Concept Analysis for Reconfigurable Systems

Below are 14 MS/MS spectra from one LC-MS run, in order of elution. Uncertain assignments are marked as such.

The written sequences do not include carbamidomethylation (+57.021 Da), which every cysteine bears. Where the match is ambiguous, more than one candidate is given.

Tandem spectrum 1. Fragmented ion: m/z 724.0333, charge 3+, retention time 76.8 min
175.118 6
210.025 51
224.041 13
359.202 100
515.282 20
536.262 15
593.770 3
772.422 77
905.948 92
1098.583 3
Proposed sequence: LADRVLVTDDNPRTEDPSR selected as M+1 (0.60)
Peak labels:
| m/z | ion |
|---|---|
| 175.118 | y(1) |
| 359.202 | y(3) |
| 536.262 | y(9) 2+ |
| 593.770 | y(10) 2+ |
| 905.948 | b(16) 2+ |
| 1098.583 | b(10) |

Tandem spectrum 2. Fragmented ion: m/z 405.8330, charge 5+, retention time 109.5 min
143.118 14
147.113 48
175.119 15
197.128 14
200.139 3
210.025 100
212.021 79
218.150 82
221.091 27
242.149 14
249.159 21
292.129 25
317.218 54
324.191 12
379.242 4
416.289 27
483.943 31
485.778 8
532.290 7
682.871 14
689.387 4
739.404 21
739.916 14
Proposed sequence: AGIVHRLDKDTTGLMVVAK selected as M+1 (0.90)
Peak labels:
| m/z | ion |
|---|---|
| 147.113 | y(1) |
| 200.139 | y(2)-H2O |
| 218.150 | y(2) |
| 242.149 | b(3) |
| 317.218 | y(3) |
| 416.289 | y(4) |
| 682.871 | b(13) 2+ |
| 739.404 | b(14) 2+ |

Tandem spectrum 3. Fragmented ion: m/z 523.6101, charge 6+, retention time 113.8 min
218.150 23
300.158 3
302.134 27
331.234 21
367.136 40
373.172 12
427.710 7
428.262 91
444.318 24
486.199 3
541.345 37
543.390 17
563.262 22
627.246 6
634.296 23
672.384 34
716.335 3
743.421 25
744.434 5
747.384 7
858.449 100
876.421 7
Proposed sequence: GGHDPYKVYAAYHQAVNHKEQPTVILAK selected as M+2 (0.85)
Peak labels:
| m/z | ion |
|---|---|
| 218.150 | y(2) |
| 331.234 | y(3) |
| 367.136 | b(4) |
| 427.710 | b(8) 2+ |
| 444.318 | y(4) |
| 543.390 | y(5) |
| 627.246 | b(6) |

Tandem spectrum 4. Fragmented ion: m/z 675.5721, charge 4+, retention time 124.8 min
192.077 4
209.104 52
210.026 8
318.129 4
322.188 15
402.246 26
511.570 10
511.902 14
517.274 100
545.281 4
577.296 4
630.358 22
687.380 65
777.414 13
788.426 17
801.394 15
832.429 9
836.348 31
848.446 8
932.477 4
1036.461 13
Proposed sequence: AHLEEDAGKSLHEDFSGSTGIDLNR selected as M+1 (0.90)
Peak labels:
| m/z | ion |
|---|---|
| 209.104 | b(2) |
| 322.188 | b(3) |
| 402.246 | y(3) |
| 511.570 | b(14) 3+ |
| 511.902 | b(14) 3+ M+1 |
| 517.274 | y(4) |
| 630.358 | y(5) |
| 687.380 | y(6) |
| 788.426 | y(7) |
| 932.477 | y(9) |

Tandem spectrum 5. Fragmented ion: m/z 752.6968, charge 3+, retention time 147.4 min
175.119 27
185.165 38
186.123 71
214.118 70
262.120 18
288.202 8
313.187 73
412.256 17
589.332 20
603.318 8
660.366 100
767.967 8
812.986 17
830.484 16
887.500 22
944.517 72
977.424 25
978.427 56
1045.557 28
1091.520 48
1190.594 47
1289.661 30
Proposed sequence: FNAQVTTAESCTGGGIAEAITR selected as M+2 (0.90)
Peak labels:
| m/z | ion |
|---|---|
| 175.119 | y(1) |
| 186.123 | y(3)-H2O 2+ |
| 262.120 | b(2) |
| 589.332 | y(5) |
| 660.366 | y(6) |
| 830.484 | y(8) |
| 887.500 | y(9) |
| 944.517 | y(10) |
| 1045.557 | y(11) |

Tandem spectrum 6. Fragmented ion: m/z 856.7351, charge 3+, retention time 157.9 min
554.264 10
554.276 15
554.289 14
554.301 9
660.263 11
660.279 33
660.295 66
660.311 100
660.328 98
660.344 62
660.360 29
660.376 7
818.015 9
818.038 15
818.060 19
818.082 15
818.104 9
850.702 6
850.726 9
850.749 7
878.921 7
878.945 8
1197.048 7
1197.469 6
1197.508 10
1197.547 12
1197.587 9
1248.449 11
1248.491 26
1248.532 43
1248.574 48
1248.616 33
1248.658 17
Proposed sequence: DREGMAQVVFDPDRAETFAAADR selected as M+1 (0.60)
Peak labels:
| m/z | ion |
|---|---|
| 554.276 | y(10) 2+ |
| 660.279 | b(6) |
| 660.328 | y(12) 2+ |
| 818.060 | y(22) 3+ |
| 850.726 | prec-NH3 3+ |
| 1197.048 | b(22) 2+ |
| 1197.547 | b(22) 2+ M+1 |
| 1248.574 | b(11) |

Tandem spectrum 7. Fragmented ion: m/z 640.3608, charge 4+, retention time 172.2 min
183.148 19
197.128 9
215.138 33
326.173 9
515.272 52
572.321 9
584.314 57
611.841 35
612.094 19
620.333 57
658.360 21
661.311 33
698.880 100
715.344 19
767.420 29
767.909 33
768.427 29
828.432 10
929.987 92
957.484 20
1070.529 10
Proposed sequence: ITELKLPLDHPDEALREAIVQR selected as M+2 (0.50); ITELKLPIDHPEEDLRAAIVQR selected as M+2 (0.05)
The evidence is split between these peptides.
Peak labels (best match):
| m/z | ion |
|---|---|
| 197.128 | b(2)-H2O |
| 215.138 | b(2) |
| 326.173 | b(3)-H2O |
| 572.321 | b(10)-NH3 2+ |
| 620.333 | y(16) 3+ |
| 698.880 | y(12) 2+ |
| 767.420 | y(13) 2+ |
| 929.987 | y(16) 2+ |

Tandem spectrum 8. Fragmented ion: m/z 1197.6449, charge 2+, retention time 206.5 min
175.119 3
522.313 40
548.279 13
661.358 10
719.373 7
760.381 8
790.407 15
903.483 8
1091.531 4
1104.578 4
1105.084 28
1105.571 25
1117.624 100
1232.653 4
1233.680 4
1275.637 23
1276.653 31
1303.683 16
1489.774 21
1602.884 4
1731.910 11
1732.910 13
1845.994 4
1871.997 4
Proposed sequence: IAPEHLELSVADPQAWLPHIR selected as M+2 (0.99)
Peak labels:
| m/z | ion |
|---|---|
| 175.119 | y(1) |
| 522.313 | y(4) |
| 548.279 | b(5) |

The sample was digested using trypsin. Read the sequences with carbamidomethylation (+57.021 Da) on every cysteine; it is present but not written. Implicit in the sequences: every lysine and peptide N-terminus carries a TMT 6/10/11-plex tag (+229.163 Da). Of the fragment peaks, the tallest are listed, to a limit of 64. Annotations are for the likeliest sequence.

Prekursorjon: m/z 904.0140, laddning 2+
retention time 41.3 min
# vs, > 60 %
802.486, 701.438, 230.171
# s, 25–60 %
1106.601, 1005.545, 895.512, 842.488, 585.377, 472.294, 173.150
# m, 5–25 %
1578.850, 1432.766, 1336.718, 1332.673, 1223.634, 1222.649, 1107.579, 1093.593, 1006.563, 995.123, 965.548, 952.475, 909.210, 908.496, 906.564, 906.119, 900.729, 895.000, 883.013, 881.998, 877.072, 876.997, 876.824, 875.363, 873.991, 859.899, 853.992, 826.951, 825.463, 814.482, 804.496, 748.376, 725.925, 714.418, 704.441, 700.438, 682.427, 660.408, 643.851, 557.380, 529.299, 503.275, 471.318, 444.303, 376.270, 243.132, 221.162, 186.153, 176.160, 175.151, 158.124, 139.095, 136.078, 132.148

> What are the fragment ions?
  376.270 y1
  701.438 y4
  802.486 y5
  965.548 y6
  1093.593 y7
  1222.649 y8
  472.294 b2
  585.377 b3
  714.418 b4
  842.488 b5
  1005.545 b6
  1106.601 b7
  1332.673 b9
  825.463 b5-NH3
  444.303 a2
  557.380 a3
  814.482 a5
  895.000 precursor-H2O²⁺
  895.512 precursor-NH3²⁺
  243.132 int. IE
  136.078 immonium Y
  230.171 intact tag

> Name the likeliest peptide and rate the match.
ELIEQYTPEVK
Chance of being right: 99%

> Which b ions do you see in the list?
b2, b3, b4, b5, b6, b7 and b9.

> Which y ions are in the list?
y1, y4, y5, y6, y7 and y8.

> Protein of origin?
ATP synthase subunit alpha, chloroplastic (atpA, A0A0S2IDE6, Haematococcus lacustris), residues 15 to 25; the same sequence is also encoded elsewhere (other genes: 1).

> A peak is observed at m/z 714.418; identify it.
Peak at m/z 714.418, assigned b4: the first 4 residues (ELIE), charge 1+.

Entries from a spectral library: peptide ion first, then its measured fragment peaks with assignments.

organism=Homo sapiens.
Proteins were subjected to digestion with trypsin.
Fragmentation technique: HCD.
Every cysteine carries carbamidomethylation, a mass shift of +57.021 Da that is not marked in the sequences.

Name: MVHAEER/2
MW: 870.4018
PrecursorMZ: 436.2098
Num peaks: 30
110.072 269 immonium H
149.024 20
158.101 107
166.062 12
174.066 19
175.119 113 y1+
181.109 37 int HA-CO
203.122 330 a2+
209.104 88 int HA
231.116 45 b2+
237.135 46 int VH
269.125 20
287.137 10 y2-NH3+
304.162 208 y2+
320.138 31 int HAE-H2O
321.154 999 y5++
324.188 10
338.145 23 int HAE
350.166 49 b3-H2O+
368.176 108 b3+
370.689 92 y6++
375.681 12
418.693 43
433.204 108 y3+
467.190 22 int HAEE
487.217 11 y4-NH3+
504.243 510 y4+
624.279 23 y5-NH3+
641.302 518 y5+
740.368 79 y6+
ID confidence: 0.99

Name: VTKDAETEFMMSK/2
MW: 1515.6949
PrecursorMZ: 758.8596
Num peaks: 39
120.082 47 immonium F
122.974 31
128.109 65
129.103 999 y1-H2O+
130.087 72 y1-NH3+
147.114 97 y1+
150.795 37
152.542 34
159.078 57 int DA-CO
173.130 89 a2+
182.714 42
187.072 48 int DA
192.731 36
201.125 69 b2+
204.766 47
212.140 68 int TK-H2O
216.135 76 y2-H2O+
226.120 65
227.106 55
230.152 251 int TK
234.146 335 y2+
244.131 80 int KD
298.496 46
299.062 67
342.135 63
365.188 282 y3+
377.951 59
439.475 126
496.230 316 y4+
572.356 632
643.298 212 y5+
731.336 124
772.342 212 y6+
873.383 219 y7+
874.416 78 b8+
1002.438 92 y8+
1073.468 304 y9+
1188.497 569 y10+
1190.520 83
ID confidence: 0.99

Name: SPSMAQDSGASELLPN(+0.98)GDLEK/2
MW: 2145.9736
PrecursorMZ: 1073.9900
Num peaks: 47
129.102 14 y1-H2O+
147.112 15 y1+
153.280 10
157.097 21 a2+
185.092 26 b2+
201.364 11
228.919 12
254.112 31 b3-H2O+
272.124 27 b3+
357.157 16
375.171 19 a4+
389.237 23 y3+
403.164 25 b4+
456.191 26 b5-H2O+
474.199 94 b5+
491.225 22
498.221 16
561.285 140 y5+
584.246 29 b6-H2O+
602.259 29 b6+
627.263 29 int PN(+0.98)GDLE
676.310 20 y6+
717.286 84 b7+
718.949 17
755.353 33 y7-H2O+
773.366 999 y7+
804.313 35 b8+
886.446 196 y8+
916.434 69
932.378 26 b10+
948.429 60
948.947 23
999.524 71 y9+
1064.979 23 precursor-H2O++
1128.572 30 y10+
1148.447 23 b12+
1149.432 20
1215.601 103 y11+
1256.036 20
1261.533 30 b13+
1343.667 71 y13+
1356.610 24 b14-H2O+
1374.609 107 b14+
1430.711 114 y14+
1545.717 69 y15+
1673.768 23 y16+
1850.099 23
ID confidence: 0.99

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There has been a significant amount of research investigating the design task of concept analysis, and much research on reconfigurable system design. Despite previous efforts, further research is still needed that explores how concept analysis should best be conducted for reconfigurable systems. Because reconfigurable systems have multiple configurations that provide added functionality and variable performance features that likely amount to a more complex concept, additional information is required to understand each concept, making the design selection process more demanding. Desirable functions, concepts for each phase, and concepts for transition methods between configurations all need to be evaluated. These features are in addition to the standard subjects of evaluation including system level performance and usage attributes. A framework is developed to evaluate the many options a designer may face when performing the concept analysis phase of reconfigurable system design. The framework is designed to be modular so that any tool or method that appropriately represents any of the steps in the process, and works properly with reconfigurable systems, can be plugged in readily. For the several tools that are identified, the influence of reconfigurability is the focus of discussion. Special attention is given to the evaluation criteria used in the process. Two case studies are used to demonstrate how the framework is applied, and how existing concept analysis tools can be adapted to account for additional criteria. A stowable Miniature Unmanned Aerial Vehicle (MUAV) is designed using Pugh Controlled Convergence. Utility theory is adapted for use with reconfigurable concepts and demonstrated with the design of a tree stand that allows a hunter to increase their available sight paths. The thesis concludes with a review of the contributions of this work and identifies areas of future work.